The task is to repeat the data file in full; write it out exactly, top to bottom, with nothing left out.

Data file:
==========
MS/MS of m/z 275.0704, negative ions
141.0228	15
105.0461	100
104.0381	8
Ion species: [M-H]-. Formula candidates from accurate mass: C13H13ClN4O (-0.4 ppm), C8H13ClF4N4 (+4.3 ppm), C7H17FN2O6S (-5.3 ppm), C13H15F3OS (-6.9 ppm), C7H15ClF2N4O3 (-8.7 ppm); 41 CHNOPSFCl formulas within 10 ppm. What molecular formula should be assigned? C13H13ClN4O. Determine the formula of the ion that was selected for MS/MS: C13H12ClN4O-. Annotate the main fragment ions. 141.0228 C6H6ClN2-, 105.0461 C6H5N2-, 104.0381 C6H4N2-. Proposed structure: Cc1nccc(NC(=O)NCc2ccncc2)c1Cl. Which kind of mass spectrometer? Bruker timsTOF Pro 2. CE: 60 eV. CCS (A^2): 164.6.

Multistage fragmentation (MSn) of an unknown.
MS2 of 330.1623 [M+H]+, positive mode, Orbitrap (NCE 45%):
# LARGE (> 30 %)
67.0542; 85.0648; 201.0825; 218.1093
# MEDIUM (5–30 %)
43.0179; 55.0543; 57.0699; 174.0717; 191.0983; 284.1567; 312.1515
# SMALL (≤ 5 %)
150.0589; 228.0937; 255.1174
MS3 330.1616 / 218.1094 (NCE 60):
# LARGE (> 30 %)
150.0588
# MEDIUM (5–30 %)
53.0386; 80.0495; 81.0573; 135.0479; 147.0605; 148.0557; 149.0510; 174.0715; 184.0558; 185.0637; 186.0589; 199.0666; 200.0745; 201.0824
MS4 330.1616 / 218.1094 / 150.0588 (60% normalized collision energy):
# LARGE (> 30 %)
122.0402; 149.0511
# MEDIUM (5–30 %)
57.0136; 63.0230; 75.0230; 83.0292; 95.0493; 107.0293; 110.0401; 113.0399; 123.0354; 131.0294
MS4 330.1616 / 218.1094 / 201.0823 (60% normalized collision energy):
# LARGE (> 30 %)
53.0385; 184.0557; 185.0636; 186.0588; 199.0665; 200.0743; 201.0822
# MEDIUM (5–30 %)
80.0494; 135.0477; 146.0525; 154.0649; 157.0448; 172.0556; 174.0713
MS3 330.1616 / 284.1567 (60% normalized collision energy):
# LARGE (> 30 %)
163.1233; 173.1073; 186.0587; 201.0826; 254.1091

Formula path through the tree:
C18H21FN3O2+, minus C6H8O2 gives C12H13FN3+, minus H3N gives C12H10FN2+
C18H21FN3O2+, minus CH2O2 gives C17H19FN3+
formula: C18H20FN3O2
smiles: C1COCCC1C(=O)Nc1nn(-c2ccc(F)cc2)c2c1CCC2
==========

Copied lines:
MS/MS of m/z 275.0704, negative ions
141.0228	15
105.0461	100
104.0381	8
Ion species: [M-H]-. Formula candidates from accurate mass: C13H13ClN4O (-0.4 ppm), C8H13ClF4N4 (+4.3 ppm), C7H17FN2O6S (-5.3 ppm), C13H15F3OS (-6.9 ppm), C7H15ClF2N4O3 (-8.7 ppm); 41 CHNOPSFCl formulas within 10 ppm. What molecular formula should be assigned? C13H13ClN4O. Determine the formula of the ion that was selected for MS/MS: C13H12ClN4O-. Annotate the main fragment ions. 141.0228 C6H6ClN2-, 105.0461 C6H5N2-, 104.0381 C6H4N2-. Proposed structure: Cc1nccc(NC(=O)NCc2ccncc2)c1Cl. Which kind of mass spectrometer? Bruker timsTOF Pro 2. CE: 60 eV. CCS (A^2): 164.6.

Multistage fragmentation (MSn) of an unknown.
MS2 of 330.1623 [M+H]+, positive mode, Orbitrap (NCE 45%):
# LARGE (> 30 %)
67.0542; 85.0648; 201.0825; 218.1093
# MEDIUM (5–30 %)
43.0179; 55.0543; 57.0699; 174.0717; 191.0983; 284.1567; 312.1515
# SMALL (≤ 5 %)
150.0589; 228.0937; 255.1174
MS3 330.1616 / 218.1094 (NCE 60):
# LARGE (> 30 %)
150.0588
# MEDIUM (5–30 %)
53.0386; 80.0495; 81.0573; 135.0479; 147.0605; 148.0557; 149.0510; 174.0715; 184.0558; 185.0637; 186.0589; 199.0666; 200.0745; 201.0824
MS4 330.1616 / 218.1094 / 150.0588 (60% normalized collision energy):
# LARGE (> 30 %)
122.0402; 149.0511
# MEDIUM (5–30 %)
57.0136; 63.0230; 75.0230; 83.0292; 95.0493; 107.0293; 110.0401; 113.0399; 123.0354; 131.0294
MS4 330.1616 / 218.1094 / 201.0823 (60% normalized collision energy):
# LARGE (> 30 %)
53.0385; 184.0557; 185.0636; 186.0588; 199.0665; 200.0743; 201.0822
# MEDIUM (5–30 %)
80.0494; 135.0477; 146.0525; 154.0649; 157.0448; 172.0556; 174.0713
MS3 330.1616 / 284.1567 (60% normalized collision energy):
# LARGE (> 30 %)
163.1233; 173.1073; 186.0587; 201.0826; 254.1091

Formula path through the tree:
C18H21FN3O2+, minus C6H8O2 gives C12H13FN3+, minus H3N gives C12H10FN2+
C18H21FN3O2+, minus CH2O2 gives C17H19FN3+
formula: C18H20FN3O2
smiles: C1COCCC1C(=O)Nc1nn(-c2ccc(F)cc2)c2c1CCC2